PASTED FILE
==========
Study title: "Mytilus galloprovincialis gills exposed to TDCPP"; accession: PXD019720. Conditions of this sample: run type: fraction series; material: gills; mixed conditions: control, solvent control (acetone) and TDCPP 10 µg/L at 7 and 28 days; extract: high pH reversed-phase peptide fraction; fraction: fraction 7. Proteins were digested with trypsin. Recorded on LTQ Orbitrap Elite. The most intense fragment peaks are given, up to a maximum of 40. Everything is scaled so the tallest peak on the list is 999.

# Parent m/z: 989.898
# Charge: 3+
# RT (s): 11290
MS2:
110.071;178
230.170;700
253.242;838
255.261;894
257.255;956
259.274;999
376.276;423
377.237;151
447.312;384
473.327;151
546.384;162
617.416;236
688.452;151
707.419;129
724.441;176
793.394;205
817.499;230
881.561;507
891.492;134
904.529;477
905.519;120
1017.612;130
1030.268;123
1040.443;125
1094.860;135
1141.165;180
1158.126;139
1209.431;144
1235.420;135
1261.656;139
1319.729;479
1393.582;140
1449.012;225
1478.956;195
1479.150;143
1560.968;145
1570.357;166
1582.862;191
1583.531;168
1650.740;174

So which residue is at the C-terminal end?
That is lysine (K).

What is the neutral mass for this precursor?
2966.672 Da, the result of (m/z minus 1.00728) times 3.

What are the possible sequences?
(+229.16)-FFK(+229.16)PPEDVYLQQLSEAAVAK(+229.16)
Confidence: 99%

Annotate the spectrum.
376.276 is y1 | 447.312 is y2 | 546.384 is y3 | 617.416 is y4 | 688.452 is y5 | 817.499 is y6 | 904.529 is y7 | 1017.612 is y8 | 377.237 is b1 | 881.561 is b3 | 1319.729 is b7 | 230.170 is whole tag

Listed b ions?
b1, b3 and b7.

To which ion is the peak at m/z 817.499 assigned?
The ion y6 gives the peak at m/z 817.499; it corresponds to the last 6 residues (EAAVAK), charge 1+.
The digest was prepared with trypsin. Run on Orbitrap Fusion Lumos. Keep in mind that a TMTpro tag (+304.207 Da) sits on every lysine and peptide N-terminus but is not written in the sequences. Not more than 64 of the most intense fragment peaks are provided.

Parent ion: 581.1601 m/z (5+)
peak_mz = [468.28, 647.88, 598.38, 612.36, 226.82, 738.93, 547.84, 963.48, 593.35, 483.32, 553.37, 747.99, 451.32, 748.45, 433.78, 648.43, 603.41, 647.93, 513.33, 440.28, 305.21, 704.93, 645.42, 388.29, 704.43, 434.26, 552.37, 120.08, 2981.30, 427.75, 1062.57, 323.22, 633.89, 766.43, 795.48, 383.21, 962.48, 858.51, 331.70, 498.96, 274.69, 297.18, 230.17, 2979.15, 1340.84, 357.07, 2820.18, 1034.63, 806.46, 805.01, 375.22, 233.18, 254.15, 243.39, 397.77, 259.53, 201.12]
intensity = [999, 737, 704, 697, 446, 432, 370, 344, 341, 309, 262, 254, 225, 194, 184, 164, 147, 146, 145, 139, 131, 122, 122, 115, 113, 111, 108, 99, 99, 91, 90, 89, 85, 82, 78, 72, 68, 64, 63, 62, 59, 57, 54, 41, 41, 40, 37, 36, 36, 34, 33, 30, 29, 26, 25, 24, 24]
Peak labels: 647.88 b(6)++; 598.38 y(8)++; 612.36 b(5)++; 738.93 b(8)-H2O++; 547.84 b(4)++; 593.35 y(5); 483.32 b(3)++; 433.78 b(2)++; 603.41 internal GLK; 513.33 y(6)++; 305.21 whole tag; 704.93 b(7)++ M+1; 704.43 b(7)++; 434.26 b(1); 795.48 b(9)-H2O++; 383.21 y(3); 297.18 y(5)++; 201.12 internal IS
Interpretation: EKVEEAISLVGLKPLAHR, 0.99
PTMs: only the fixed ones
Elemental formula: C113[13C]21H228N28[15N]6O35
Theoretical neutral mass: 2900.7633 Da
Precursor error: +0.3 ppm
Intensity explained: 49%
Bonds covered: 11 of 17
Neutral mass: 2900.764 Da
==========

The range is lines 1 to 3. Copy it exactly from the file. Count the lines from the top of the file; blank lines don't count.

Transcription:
Study title: "Mytilus galloprovincialis gills exposed to TDCPP"; accession: PXD019720. Conditions of this sample: run type: fraction series; material: gills; mixed conditions: control, solvent control (acetone) and TDCPP 10 µg/L at 7 and 28 days; extract: high pH reversed-phase peptide fraction; fraction: fraction 7. Proteins were digested with trypsin. Recorded on LTQ Orbitrap Elite. The most intense fragment peaks are given, up to a maximum of 40. Everything is scaled so the tallest peak on the list is 999.

# Parent m/z: 989.898
# Charge: 3+